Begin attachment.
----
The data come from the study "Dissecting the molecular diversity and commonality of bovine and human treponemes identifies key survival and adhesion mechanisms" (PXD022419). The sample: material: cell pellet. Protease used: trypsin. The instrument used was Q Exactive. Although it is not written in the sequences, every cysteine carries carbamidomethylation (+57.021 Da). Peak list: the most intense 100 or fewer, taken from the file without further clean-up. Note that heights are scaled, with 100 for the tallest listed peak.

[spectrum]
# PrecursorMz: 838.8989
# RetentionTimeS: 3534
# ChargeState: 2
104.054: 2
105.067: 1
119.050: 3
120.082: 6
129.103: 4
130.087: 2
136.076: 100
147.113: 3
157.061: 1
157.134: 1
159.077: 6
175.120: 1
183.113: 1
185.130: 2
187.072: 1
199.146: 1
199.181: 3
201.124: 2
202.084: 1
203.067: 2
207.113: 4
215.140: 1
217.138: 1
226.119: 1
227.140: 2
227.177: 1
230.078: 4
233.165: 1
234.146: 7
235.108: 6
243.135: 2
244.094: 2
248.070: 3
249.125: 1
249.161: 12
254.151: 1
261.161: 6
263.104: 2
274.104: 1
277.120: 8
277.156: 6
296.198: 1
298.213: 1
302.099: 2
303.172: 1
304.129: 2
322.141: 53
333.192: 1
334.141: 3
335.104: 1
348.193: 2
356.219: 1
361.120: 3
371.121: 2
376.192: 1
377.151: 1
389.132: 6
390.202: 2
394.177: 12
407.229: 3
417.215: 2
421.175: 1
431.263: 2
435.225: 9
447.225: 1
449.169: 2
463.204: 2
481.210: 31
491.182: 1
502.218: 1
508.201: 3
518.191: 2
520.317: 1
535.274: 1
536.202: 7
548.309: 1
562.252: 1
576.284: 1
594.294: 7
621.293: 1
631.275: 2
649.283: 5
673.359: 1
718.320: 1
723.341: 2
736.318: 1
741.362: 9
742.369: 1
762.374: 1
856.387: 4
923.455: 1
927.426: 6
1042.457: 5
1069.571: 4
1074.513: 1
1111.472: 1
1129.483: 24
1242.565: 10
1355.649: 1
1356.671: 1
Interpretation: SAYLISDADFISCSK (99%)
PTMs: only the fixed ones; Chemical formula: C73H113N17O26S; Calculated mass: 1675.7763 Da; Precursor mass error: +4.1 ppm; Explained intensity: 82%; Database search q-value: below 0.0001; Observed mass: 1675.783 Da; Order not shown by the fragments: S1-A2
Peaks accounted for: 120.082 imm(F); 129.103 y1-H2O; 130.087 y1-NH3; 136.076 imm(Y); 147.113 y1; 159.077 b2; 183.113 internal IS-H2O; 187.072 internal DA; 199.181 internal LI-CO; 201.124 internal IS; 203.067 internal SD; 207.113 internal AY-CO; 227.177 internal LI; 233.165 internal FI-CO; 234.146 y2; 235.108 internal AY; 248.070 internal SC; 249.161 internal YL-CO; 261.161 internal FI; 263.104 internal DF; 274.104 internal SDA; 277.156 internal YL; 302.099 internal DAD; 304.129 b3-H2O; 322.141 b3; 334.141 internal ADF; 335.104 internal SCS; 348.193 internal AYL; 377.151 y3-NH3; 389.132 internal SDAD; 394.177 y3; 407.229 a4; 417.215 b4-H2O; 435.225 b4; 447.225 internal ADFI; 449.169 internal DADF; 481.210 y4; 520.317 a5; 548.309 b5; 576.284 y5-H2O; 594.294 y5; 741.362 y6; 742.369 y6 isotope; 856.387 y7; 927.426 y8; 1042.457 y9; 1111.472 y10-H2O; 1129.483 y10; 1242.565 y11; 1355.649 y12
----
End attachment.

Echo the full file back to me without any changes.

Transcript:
The data come from the study "Dissecting the molecular diversity and commonality of bovine and human treponemes identifies key survival and adhesion mechanisms" (PXD022419). The sample: material: cell pellet. Protease used: trypsin. The instrument used was Q Exactive. Although it is not written in the sequences, every cysteine carries carbamidomethylation (+57.021 Da). Peak list: the most intense 100 or fewer, taken from the file without further clean-up. Note that heights are scaled, with 100 for the tallest listed peak.

[spectrum]
# PrecursorMz: 838.8989
# RetentionTimeS: 3534
# ChargeState: 2
104.054: 2
105.067: 1
119.050: 3
120.082: 6
129.103: 4
130.087: 2
136.076: 100
147.113: 3
157.061: 1
157.134: 1
159.077: 6
175.120: 1
183.113: 1
185.130: 2
187.072: 1
199.146: 1
199.181: 3
201.124: 2
202.084: 1
203.067: 2
207.113: 4
215.140: 1
217.138: 1
226.119: 1
227.140: 2
227.177: 1
230.078: 4
233.165: 1
234.146: 7
235.108: 6
243.135: 2
244.094: 2
248.070: 3
249.125: 1
249.161: 12
254.151: 1
261.161: 6
263.104: 2
274.104: 1
277.120: 8
277.156: 6
296.198: 1
298.213: 1
302.099: 2
303.172: 1
304.129: 2
322.141: 53
333.192: 1
334.141: 3
335.104: 1
348.193: 2
356.219: 1
361.120: 3
371.121: 2
376.192: 1
377.151: 1
389.132: 6
390.202: 2
394.177: 12
407.229: 3
417.215: 2
421.175: 1
431.263: 2
435.225: 9
447.225: 1
449.169: 2
463.204: 2
481.210: 31
491.182: 1
502.218: 1
508.201: 3
518.191: 2
520.317: 1
535.274: 1
536.202: 7
548.309: 1
562.252: 1
576.284: 1
594.294: 7
621.293: 1
631.275: 2
649.283: 5
673.359: 1
718.320: 1
723.341: 2
736.318: 1
741.362: 9
742.369: 1
762.374: 1
856.387: 4
923.455: 1
927.426: 6
1042.457: 5
1069.571: 4
1074.513: 1
1111.472: 1
1129.483: 24
1242.565: 10
1355.649: 1
1356.671: 1
Interpretation: SAYLISDADFISCSK (99%)
PTMs: only the fixed ones; Chemical formula: C73H113N17O26S; Calculated mass: 1675.7763 Da; Precursor mass error: +4.1 ppm; Explained intensity: 82%; Database search q-value: below 0.0001; Observed mass: 1675.783 Da; Order not shown by the fragments: S1-A2
Peaks accounted for: 120.082 imm(F); 129.103 y1-H2O; 130.087 y1-NH3; 136.076 imm(Y); 147.113 y1; 159.077 b2; 183.113 internal IS-H2O; 187.072 internal DA; 199.181 internal LI-CO; 201.124 internal IS; 203.067 internal SD; 207.113 internal AY-CO; 227.177 internal LI; 233.165 internal FI-CO; 234.146 y2; 235.108 internal AY; 248.070 internal SC; 249.161 internal YL-CO; 261.161 internal FI; 263.104 internal DF; 274.104 internal SDA; 277.156 internal YL; 302.099 internal DAD; 304.129 b3-H2O; 322.141 b3; 334.141 internal ADF; 335.104 internal SCS; 348.193 internal AYL; 377.151 y3-NH3; 389.132 internal SDAD; 394.177 y3; 407.229 a4; 417.215 b4-H2O; 435.225 b4; 447.225 internal ADFI; 449.169 internal DADF; 481.210 y4; 520.317 a5; 548.309 b5; 576.284 y5-H2O; 594.294 y5; 741.362 y6; 742.369 y6 isotope; 856.387 y7; 927.426 y8; 1042.457 y9; 1111.472 y10-H2O; 1129.483 y10; 1242.565 y11; 1355.649 y12